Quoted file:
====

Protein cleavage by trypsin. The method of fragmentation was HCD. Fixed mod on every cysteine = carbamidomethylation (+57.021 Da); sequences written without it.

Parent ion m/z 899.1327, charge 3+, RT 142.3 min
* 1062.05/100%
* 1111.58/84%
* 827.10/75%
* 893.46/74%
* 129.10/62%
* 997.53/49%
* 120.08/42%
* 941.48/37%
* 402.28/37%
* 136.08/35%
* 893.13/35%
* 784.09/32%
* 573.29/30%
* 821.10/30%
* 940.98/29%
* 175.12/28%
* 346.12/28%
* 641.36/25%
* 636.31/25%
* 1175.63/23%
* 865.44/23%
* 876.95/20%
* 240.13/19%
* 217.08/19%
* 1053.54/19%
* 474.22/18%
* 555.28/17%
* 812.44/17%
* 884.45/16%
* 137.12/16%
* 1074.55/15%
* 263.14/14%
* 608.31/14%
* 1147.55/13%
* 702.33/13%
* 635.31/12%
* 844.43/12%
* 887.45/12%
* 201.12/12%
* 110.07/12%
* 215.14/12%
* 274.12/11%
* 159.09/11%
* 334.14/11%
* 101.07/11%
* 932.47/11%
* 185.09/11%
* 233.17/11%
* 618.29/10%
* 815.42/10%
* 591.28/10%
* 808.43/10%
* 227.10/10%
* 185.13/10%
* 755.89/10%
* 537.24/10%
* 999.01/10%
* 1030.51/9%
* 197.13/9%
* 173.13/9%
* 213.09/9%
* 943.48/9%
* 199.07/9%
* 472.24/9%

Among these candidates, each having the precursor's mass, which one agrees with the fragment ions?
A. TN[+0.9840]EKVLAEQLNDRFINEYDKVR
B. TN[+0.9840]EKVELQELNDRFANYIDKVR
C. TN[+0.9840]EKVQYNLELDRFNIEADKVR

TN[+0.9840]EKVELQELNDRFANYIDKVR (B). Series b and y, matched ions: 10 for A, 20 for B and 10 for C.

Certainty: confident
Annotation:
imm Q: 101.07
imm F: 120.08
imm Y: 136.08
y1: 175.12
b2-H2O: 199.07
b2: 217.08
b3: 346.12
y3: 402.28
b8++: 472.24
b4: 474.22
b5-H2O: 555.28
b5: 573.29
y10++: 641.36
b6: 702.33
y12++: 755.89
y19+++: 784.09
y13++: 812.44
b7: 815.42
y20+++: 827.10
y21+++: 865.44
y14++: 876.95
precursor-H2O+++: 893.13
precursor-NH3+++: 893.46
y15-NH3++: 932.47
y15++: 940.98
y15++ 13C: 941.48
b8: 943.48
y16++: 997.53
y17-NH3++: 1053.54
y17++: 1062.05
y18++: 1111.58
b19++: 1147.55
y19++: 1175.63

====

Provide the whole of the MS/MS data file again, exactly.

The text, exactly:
Protein cleavage by trypsin. The method of fragmentation was HCD. Fixed mod on every cysteine = carbamidomethylation (+57.021 Da); sequences written without it.

Parent ion m/z 899.1327, charge 3+, RT 142.3 min
* 1062.05/100%
* 1111.58/84%
* 827.10/75%
* 893.46/74%
* 129.10/62%
* 997.53/49%
* 120.08/42%
* 941.48/37%
* 402.28/37%
* 136.08/35%
* 893.13/35%
* 784.09/32%
* 573.29/30%
* 821.10/30%
* 940.98/29%
* 175.12/28%
* 346.12/28%
* 641.36/25%
* 636.31/25%
* 1175.63/23%
* 865.44/23%
* 876.95/20%
* 240.13/19%
* 217.08/19%
* 1053.54/19%
* 474.22/18%
* 555.28/17%
* 812.44/17%
* 884.45/16%
* 137.12/16%
* 1074.55/15%
* 263.14/14%
* 608.31/14%
* 1147.55/13%
* 702.33/13%
* 635.31/12%
* 844.43/12%
* 887.45/12%
* 201.12/12%
* 110.07/12%
* 215.14/12%
* 274.12/11%
* 159.09/11%
* 334.14/11%
* 101.07/11%
* 932.47/11%
* 185.09/11%
* 233.17/11%
* 618.29/10%
* 815.42/10%
* 591.28/10%
* 808.43/10%
* 227.10/10%
* 185.13/10%
* 755.89/10%
* 537.24/10%
* 999.01/10%
* 1030.51/9%
* 197.13/9%
* 173.13/9%
* 213.09/9%
* 943.48/9%
* 199.07/9%
* 472.24/9%

Among these candidates, each having the precursor's mass, which one agrees with the fragment ions?
A. TN[+0.9840]EKVLAEQLNDRFINEYDKVR
B. TN[+0.9840]EKVELQELNDRFANYIDKVR
C. TN[+0.9840]EKVQYNLELDRFNIEADKVR

TN[+0.9840]EKVELQELNDRFANYIDKVR (B). Series b and y, matched ions: 10 for A, 20 for B and 10 for C.

Certainty: confident
Annotation:
imm Q: 101.07
imm F: 120.08
imm Y: 136.08
y1: 175.12
b2-H2O: 199.07
b2: 217.08
b3: 346.12
y3: 402.28
b8++: 472.24
b4: 474.22
b5-H2O: 555.28
b5: 573.29
y10++: 641.36
b6: 702.33
y12++: 755.89
y19+++: 784.09
y13++: 812.44
b7: 815.42
y20+++: 827.10
y21+++: 865.44
y14++: 876.95
precursor-H2O+++: 893.13
precursor-NH3+++: 893.46
y15-NH3++: 932.47
y15++: 940.98
y15++ 13C: 941.48
b8: 943.48
y16++: 997.53
y17-NH3++: 1053.54
y17++: 1062.05
y18++: 1111.58
b19++: 1147.55
y19++: 1175.63